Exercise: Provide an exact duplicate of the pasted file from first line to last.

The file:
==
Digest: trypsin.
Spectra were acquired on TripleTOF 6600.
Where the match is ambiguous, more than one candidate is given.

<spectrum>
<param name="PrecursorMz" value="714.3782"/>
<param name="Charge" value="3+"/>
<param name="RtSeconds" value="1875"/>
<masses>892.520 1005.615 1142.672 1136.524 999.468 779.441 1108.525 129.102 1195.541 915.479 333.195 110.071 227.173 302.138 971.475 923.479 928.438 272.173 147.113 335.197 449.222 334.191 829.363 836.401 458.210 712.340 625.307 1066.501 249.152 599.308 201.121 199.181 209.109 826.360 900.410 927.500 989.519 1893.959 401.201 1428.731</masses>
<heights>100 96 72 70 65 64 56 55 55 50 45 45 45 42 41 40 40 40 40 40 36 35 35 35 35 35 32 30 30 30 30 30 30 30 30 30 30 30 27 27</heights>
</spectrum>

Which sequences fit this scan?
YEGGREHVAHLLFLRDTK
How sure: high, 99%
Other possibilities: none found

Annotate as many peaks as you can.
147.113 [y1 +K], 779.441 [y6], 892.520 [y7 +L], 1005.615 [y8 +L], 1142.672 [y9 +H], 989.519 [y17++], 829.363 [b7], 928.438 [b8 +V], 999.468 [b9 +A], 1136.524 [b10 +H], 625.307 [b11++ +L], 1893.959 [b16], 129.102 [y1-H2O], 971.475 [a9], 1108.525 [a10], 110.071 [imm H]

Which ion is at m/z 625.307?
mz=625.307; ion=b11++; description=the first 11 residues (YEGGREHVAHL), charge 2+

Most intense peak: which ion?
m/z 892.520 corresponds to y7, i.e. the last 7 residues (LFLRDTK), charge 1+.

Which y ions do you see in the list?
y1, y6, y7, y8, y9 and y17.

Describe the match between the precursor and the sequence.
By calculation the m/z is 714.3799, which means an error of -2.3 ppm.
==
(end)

Digest: trypsin.
Spectra were acquired on TripleTOF 6600.
Where the match is ambiguous, more than one candidate is given.

<spectrum>
<param name="PrecursorMz" value="714.3782"/>
<param name="Charge" value="3+"/>
<param name="RtSeconds" value="1875"/>
<masses>892.520 1005.615 1142.672 1136.524 999.468 779.441 1108.525 129.102 1195.541 915.479 333.195 110.071 227.173 302.138 971.475 923.479 928.438 272.173 147.113 335.197 449.222 334.191 829.363 836.401 458.210 712.340 625.307 1066.501 249.152 599.308 201.121 199.181 209.109 826.360 900.410 927.500 989.519 1893.959 401.201 1428.731</masses>
<heights>100 96 72 70 65 64 56 55 55 50 45 45 45 42 41 40 40 40 40 40 36 35 35 35 35 35 32 30 30 30 30 30 30 30 30 30 30 30 27 27</heights>
</spectrum>

Which sequences fit this scan?
YEGGREHVAHLLFLRDTK
How sure: high, 99%
Other possibilities: none found

Annotate as many peaks as you can.
147.113 [y1 +K], 779.441 [y6], 892.520 [y7 +L], 1005.615 [y8 +L], 1142.672 [y9 +H], 989.519 [y17++], 829.363 [b7], 928.438 [b8 +V], 999.468 [b9 +A], 1136.524 [b10 +H], 625.307 [b11++ +L], 1893.959 [b16], 129.102 [y1-H2O], 971.475 [a9], 1108.525 [a10], 110.071 [imm H]

Which ion is at m/z 625.307?
mz=625.307; ion=b11++; description=the first 11 residues (YEGGREHVAHL), charge 2+

Most intense peak: which ion?
m/z 892.520 corresponds to y7, i.e. the last 7 residues (LFLRDTK), charge 1+.

Which y ions do you see in the list?
y1, y6, y7, y8, y9 and y17.

Describe the match between the precursor and the sequence.
By calculation the m/z is 714.3799, which means an error of -2.3 ppm.